Nearly three years ago I received a random e-mail, “What do you think?” In the e-mail was a picture attached of a little white house with black shutters and a beautiful large tree in the front yard. The e-mail was from dad. Usually dad’s e-mails were short and to the point. This one, while short, was so exciting, special even. You see, for years my dad had lived adrift. My parents didn’t have much and they lived from one apartment complex or facility to another. My dad even spent the sum of a year living at a Rescue Mission shortly before my mother passed. He was broke and broken. When my mother did pass from her own battle with cancer my dad chose to live in the same over-crowded, smoke-filled run-down apartment they had shared together while she was sick. He spent the following years after losing my mother lost in grief. We had urged and encouraged him to move and just couldn’t understand why he didn’t. Granted, my dad had lost more in his lifetime than most of us can even begin to understand. More than I can understand. He had been knocked flat so many times that I think he just gave up on living. Until that e-mail. That e-mail to me was years of prayer answered. It was the picture of hope. The picture of the bud of new life in my dad. It was more than a house. It was a picture of a fresh start, a return to living, a return to things my dad had always loved.
And the e-mails continued. Pictures of progress. My dad was getting his hands dirty breaking ground, shattering hard concrete and tilling dirt to make it fertile again. He built a garage and laid the foundation for it nearly all on his own. He planted a garden. He went fishing. He e-mailed and asked my opinion on apple products and finally purchased an iPod and then an iPhone, I think, in part because he knew how much our family used them and he loved getting pictures and face-time messages from us with a certain sweet little face dead-center in the frame. I don’t think I quite realize fully just how important his grandson was to him, or really, how important we were.
But we were. He was dad and he was beginning to live again, as was our relationship, slowly growing, like the Garden he put his green-thumb touch to.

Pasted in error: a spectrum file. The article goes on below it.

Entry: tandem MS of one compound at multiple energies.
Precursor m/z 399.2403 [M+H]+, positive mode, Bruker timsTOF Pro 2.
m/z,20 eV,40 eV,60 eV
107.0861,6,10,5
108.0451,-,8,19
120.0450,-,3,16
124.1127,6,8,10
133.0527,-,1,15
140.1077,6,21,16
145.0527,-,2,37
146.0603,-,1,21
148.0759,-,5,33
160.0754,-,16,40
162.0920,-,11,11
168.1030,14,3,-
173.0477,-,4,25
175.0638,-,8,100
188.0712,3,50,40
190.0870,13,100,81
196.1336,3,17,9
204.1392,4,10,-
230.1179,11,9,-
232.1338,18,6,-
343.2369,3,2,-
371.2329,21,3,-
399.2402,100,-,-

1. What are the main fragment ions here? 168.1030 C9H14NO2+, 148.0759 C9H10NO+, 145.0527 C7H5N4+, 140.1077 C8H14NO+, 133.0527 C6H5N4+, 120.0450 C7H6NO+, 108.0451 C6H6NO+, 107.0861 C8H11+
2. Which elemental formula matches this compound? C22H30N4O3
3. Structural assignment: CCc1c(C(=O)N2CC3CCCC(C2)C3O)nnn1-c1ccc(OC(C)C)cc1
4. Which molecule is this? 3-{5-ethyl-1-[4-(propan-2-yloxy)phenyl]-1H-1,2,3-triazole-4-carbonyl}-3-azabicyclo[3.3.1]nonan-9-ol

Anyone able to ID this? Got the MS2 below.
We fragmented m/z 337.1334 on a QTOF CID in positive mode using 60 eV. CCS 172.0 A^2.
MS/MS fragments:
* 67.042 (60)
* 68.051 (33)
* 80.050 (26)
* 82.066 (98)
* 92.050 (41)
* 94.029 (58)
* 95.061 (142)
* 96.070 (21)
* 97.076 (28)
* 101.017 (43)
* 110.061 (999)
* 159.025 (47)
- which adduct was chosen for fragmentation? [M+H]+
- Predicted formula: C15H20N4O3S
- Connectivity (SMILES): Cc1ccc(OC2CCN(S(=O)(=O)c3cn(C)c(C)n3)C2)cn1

That’s probably why the past two months settling my dad’s estate has been so draining, so tiring, so HARD. Piece by piece a life that was being rebuilt was slowly being de-constructed, sold off, and fading away. For the most part I compartmentalized everything into the business at hand that was necessary to get things done. We had the estate sale and for the first two days I held up incredibly well. In some regards being released of the burden of stuff was freeing. Some of the overwhelming began to lift with each box that disappeared. Subconsciously I think I left the clearing out of his room to the last. It was full of all the clothes and everything that was the sum of how I remember my dad. The smells, how he looked, his height, his clothes. At Christmas we sent him a care box with a couple flannel shirts and I was quick to notice that they looked well-worn. Those I kept. But the rest, the rest we had to let go of. Towards the end of the sale a tall man came back and found use for a lot of my dads things, including the coat that he always wore. As I watched this man walk off with my dad’s coat in hand, all I could see was a picture of my dad’s back to me, wearing that all familiar coat, tall thin frame and slightly hunched shouldered gait that my dad always carried himself with. I saw a picture of dad walking away, disappearing. That’s when the compartmentalized dam broke. I’ve been a slight emotional mess off and on ever since. I’m learning that’s OK. I’m learning that’s normal. I’m learning that I am not alone. I’m learning that some of the hardest words to vocalize are the simple ones. I’m thirty-six and I miss my dad. That’s OK. That’s reality. I’m broken, but I am not broke. Far from it. Life is so incredibly rich, even in grief.
Yesterday we closed on dad’s home. New life is returning to that little white house of hope on Garfield Avenue. A small home on a quiet block in the same small Kansas town where I was born and also said goodbye to the individuals who brought me into this crazy world. We left dad’s house with a bible on the shelf and circled-up and prayed for the new owners before locking the doors for the final time. The new owners have plans to lay fresh carpet, paint walls, and expand the kitchen. They have a lot of plans for that little home. At the same time my dad’s house is inhaling life again and being re-built into something new, so am I. I am slowly sifting through the remnants of a life that has passed and acknowledging that while broken, God is shaping something out of these strange ashes I find myself attempting to make sense of. We shouldn’t fear the ashes. God uses those to paint and craft something altogether new and beautiful. God makes the broken whole. No cracks, no dust, no mistakes. His craftsmanship is flawless.
From a little white house to God’s most precious purpose and promises, hope. Always hope. In Christ we are irrevocably anchored in it. Though the storms my threaten, blow and pound, we are anchored. In the ashes, tears and smoke, we are anchored. In health, sickness, for better or worse, yes, even in death, we remain in Christ “anchored”.